Under the strict rules of the NCAA, student athletes are not paid for the value they create. Many do get a free education, as well as room and board, a package that can be worth more than $50,000 a year. Defenders of the system say that is plenty.Sports Illustrated recently put together a short primer on O'Bannon vs. NCAA. CBS Sports discussed newly released emails from NCAA officials that show deep concern over the implications of the lawsuit:
Yet critics say a scholarship is hardly commensurate with the value of some student athletes. Take Johnny Manziel, the star quarterback at Texas A&M University. According to a study by Joyce Julius & Associates, a research firm, Mr Manziel generated $37m-worth of media exposure for his school last year. Under the rules, he is not allowed to profit from his performance. But critics allege that the NCAA and its members are doing just that. A replica of his number “2” jersey can be bought for around $60 in the university’s online store, and his avatar will appear in an officially licensed videogame.
Similar complaints can be found in an antitrust lawsuit that poses a threat to the current system. The initial challenge was brought in 2009 by Ed O’Bannon, a former basketball player for the University of California, Los Angeles, who tired of seeing his image used in ways that profited only the NCAA and its licensees. He has since been joined by other former college stars. In June a judge will decide whether to certify the lawsuit as a class action involving all current and former student athletes.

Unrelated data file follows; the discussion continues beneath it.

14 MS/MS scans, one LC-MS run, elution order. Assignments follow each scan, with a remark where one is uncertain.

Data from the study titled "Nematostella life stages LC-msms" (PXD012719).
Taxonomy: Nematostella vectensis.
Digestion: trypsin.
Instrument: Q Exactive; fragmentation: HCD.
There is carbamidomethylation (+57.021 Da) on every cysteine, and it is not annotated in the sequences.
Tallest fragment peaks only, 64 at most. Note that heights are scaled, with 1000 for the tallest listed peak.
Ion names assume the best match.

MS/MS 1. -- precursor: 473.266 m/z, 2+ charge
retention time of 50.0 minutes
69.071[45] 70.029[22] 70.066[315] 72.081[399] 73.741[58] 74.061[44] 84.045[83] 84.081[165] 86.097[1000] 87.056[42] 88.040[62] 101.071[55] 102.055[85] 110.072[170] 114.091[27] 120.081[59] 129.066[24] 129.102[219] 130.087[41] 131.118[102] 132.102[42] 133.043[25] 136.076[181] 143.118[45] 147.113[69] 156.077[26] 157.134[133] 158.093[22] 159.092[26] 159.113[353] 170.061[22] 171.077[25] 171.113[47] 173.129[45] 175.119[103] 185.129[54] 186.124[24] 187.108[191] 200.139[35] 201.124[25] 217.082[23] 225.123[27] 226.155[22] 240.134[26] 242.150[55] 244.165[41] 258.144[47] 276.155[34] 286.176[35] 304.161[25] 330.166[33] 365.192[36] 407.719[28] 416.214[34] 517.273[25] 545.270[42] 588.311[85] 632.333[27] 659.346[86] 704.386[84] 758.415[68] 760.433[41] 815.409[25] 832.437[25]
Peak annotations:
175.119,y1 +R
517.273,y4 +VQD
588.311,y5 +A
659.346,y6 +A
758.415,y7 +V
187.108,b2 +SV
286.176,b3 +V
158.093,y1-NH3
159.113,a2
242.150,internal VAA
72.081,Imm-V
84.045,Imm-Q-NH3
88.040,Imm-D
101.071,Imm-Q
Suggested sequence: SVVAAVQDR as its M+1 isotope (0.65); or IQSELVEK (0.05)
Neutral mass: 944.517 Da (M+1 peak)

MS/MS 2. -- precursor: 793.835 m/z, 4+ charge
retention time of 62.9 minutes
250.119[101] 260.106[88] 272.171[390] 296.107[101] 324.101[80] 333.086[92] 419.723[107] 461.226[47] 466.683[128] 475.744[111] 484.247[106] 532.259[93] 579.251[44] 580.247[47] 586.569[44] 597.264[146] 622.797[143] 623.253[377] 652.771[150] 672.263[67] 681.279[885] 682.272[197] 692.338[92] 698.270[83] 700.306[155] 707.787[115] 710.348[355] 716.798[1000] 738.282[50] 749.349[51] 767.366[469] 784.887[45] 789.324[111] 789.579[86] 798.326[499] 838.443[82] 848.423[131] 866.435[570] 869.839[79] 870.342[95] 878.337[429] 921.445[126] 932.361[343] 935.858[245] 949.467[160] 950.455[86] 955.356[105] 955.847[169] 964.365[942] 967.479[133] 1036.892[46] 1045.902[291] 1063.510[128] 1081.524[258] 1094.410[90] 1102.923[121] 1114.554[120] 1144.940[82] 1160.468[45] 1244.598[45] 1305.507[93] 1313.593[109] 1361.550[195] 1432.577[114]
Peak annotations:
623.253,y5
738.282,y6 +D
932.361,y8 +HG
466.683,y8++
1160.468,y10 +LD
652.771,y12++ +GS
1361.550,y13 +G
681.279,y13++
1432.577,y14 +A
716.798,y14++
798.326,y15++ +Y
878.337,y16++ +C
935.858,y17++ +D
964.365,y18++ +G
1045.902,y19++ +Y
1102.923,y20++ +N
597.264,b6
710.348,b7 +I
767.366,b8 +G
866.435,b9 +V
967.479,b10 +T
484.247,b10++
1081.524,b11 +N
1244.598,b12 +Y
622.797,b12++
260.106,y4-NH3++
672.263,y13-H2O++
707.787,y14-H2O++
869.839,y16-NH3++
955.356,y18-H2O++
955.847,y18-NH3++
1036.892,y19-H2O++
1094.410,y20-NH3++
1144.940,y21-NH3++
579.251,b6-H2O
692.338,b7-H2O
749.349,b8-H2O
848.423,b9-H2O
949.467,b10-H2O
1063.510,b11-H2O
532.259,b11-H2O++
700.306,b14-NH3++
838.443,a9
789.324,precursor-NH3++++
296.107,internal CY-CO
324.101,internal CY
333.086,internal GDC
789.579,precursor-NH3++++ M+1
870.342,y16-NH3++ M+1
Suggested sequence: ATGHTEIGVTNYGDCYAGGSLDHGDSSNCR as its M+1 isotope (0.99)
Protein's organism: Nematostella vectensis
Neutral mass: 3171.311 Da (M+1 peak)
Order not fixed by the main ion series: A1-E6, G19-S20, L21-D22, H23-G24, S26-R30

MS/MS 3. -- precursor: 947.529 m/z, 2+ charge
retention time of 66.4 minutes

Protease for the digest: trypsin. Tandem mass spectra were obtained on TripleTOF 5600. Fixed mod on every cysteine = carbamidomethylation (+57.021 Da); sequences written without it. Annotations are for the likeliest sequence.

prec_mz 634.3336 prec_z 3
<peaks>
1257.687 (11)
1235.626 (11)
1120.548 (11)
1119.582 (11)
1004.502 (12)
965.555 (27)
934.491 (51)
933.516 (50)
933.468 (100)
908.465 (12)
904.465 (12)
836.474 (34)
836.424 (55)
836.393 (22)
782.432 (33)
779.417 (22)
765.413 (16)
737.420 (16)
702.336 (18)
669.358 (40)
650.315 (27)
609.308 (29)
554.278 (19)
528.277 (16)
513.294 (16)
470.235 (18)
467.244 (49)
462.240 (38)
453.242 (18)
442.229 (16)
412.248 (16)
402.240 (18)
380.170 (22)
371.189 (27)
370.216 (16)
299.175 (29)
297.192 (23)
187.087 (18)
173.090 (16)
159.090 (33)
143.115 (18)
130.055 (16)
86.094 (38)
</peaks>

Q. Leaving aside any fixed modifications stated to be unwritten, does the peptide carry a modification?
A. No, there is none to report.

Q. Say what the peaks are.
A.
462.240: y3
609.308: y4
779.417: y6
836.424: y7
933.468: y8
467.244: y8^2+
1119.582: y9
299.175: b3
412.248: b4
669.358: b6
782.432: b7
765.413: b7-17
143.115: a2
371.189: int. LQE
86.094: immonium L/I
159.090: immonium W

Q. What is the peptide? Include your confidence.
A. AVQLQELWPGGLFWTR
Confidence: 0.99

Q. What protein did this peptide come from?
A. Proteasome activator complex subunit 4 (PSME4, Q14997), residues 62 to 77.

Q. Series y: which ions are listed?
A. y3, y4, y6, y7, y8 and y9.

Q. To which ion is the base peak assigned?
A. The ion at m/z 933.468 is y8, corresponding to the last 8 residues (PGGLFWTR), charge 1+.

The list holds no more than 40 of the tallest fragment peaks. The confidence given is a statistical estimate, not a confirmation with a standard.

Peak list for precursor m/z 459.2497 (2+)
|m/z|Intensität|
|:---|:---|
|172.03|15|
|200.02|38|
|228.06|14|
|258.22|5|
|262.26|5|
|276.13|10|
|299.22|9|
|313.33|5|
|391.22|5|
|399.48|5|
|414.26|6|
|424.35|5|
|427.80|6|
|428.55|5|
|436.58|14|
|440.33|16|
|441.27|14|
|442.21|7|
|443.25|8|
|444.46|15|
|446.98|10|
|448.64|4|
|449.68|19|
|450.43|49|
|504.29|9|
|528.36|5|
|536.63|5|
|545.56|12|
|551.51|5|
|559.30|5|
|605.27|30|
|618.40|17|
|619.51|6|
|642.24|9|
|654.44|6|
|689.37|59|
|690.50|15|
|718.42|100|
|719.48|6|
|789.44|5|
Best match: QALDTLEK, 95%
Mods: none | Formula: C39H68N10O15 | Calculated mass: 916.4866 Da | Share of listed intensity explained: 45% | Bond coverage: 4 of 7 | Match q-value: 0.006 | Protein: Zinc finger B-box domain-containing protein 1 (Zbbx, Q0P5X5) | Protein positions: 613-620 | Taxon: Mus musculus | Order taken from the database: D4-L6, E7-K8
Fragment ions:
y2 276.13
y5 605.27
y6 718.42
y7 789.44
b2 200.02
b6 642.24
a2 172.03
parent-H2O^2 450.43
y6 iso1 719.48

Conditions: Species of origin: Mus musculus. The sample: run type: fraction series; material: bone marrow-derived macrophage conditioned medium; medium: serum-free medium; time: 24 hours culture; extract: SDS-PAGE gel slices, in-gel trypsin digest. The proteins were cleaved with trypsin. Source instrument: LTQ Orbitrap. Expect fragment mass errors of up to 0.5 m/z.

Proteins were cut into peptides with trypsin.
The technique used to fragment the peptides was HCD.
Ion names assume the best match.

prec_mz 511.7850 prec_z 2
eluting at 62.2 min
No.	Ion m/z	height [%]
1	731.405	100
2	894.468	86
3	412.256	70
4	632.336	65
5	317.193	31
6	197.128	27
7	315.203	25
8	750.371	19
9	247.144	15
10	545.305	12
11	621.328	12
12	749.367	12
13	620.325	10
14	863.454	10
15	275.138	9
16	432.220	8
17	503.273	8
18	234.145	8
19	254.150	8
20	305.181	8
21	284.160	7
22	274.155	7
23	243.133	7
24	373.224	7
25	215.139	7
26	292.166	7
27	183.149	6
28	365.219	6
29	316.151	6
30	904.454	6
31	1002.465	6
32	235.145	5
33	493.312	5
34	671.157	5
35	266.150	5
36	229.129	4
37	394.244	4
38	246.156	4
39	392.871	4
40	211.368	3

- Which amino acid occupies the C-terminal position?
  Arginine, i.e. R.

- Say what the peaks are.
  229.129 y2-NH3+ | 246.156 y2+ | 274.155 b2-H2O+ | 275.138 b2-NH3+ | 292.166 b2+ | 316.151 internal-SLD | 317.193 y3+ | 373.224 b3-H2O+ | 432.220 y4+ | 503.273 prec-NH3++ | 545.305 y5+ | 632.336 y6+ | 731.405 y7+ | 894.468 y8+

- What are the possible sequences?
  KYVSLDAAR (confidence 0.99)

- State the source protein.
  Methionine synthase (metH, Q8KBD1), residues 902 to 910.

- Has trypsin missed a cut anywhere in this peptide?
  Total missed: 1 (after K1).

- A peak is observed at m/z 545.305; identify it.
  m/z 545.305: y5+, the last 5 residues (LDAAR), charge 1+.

If that happens, the NCAA will face astronomical claims. Mr O’Bannon and company want a share of everything from TV contracts to trading-card deals. A settlement upending the system would be the most likely result. Such a deal might set aside a portion of the revenue generated by elite college sports to pay ex-players and create a trust to compensate current student athletes when they graduate. But it would also raise thorny questions, not least over how the money is divided.
[N]ew emails made public Friday and published in part at al.com strongly suggest that the NCAA was aware that EA was using real athletes in their games but did nothing to stop them.For a range of informed views on what the lawsuit might mean, see this nice overview by Inside Higher Ed of a panel discussion at the University of North Carolina.
"The jersey number along with the position and vital statistics is clearly an attempt to have the public make the association with the current student-athlete," NCAA membership services official Steve Mallonee wrote in a 2005 email to NCAA colleagues. "And it appears to be working ... The biggest concern I have is that such a position really does allow for the maximum commercial exploitation of the (student-athlete), and if that occurs, will it be long before we can defend not giving them a piece of the profits?"
Former NCAA official Bo Kerrin wrote that he considered the threat of revenue sharing with athletes over the games a "real concern," and NCAA Vice President David Berst participated in another 2005 email exchange with an Ivy League compliance coordinator who raised the same issues.
"This seems to go beyond the plausible deniability inherent in selling a jersey with a uniform number but no name on the back," the coordinator, Brian Barrio, wrote. "Is anyone at the NCAA tracking on this issue?"
Next stop is a June 20th certification hearing to determine if the suit will be allowed to proceed. Stay tuned.